Philosophical Story Challenge of the Week

amenWell, in a comment on Tuesday’s post Wayne made an excellent point, and while my series this week hasn’t been focused on his point, it is one that I believe is extremely important and that I want to address. In Christian theology, and I am utterly convinced in all truth, the Holy Spirit is active and works in the life of every believer, even before that individual becomes a believer. Every biblical theologian with a lick of sense (including Augustine, Aquinas, Calvin, Arminius, etc–my point here is major figures from each of the significant camps of Christian soteriology) accepts the doctrine that the holy spirit works in the life of the believer both after they are saved, to guide them in (as Paul puts it) working out their own salvation in fear and trembling, and before they are saved in initiating within them the ability to respond to God. In John 15 Jesus tells his followers that if they abide in him he will abide in them, and many theologians take this to refer to the indwelling of the Holy Spirit in the human soul. H. Richard Niebuhr, in his book The Responsible Self, makes the excellent point that a Christian should imagine the world around him as under the control of a sovereign God, and thus respond to every action as though it were an action in God’s design. This is not an argument that the believer should respond to sinners as though their sins were God’s perfect will for their lives, but that the believer should respond to sinners as though God allowed them to remain in their sins, and allowed those sins to affect the life of the believer, and thus should respond to those sins primarily as though he were responding to God’s hand in his life, and only secondarily respond to them as though they were sinful actions performed by sinful men.

The Holy Spirit is what Christians believe guides us towards and in this response. That if I am abiding in Christ then I can respond to all things as God would have me respond to them (i.e. as though responding to God’s hand in my life), and thus live out his calling to be holy, or wholly set apart for his worship through the of bearing his image to the world. Now, there are many mysteries here, not the least of which is that which has occupied Calvinists and Arminians through several centuries of sometimes vicious debate–the question of how the salvation of any individual may be both God’s choice from before the foundation of the world (Ephesians 1 and 2, etc) through which the individual was crucified with Christ, buried with him, raised with him, and ascended with him into glory, and be the individuals own efficacious choice (1 Peter 3, 2 Timothy 2, Matthew 23, etc) to repent of his/her sin, confess Christ as Lord, and submit to Him before which he/she cannot be saved. There are actually two mysteries here–1) how salvation can be both man’s own efficacious choice and God’s preknown, predestined will before creation, and 2) how man may both have been crucified, buried, raised, and glorified with Christ either after the individual’s own death (for those who lived before Christ), while the individual yet lived (for those who were contemporaries of Christ), or before the individual was born (for those who were born after Christ’s death), and not be saved until the individual repents of his/her sin and confesses Christ as Lord. These are things that don’t seem to work together, and yet we are told that they are true. Some have tried to reconcile them in various ways (which often leads to heresy of some kind as you must deny one truth to justify the other); attempted to use them to dismiss Christianity as illogical, unreasonable, or ludicrous (which only works if you have already dismissed on other grounds the concept of an omniscient, omnipotent, personal deity that is not bound by time); and some have accepted them as mysteries that are fundamentally true, but beyond our current understanding and thus knowable only to God.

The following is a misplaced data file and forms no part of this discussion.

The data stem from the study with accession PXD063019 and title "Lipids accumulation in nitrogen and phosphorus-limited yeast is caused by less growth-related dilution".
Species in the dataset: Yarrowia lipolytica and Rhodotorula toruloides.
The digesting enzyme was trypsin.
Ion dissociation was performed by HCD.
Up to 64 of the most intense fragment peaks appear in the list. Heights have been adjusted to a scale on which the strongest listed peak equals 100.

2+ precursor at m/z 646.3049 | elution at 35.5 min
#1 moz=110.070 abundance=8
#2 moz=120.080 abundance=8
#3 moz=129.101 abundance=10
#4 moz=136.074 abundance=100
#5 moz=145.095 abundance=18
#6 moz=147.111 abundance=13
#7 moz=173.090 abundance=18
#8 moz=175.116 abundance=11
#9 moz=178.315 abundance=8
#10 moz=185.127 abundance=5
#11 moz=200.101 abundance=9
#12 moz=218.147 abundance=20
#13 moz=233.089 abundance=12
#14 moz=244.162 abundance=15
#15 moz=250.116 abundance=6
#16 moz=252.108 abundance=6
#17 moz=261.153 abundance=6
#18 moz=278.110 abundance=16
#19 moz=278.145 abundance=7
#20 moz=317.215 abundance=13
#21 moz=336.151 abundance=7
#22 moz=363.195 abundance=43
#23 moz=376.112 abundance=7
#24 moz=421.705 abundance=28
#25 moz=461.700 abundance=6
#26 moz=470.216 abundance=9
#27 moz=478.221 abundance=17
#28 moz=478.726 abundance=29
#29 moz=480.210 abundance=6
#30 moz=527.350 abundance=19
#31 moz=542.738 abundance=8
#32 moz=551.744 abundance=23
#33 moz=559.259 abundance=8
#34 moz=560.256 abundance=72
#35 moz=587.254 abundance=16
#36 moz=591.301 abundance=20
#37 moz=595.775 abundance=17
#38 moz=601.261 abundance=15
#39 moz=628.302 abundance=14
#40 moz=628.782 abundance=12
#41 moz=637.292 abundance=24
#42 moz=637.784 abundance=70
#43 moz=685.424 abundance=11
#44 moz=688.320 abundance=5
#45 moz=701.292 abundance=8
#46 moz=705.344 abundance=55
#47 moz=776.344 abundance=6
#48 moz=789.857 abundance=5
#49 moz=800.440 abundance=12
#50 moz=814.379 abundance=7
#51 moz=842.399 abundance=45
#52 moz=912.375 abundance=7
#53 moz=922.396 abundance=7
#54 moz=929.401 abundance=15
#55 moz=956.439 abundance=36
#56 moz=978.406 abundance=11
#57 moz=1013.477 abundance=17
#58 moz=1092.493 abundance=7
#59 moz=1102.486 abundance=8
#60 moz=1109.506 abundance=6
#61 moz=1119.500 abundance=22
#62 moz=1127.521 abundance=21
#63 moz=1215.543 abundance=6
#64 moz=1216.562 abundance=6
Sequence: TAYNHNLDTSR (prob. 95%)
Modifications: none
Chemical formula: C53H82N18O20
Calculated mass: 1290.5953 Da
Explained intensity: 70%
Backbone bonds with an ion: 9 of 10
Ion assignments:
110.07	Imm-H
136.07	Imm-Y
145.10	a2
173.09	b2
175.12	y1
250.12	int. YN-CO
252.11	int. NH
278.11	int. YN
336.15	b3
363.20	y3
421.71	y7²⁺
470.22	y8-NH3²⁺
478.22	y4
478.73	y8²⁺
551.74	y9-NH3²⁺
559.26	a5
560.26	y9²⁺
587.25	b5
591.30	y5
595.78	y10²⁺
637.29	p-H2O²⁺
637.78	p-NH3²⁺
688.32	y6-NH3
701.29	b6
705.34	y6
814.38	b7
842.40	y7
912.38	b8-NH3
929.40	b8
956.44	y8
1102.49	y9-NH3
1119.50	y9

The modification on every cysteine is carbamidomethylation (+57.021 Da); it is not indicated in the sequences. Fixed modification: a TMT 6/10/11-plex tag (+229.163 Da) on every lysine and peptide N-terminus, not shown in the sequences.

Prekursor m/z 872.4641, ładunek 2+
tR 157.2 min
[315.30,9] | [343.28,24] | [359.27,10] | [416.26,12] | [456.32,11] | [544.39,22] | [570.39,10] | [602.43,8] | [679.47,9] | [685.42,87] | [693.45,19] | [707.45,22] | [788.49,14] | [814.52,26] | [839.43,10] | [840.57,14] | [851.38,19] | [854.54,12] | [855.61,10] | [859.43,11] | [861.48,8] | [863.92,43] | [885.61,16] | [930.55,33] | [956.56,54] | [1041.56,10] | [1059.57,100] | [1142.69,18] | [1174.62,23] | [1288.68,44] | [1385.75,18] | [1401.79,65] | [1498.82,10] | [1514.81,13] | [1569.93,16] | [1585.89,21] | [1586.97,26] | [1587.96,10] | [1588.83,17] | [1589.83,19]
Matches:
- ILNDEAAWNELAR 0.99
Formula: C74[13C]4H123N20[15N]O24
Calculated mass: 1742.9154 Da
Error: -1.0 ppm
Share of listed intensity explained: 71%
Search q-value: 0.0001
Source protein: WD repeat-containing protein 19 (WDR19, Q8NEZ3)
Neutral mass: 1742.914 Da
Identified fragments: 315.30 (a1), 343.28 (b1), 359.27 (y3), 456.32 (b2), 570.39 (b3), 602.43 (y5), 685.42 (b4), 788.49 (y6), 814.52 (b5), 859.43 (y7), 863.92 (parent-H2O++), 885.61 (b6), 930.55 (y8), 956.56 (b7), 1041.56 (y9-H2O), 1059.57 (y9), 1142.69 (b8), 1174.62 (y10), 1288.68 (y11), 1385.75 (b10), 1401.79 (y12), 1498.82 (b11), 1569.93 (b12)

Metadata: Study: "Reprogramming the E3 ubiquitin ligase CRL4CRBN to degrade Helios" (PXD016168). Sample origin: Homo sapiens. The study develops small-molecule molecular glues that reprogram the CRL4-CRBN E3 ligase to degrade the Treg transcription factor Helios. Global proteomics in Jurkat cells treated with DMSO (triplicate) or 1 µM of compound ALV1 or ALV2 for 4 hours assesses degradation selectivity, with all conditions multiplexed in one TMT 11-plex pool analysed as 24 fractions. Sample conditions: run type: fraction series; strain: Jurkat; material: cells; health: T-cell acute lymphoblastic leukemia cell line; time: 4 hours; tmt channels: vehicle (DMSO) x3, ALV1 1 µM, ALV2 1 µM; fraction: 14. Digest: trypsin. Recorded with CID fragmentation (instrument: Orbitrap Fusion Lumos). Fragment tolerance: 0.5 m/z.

So, here is your question: given these ideas 1) the indwelling of the holy spirit, 2) the unity and mystery of the faith, 3) the individual’s response to God in every action, and 4) the aid of the holy spirit in doing so, what does it mean to write fiction as a Christian?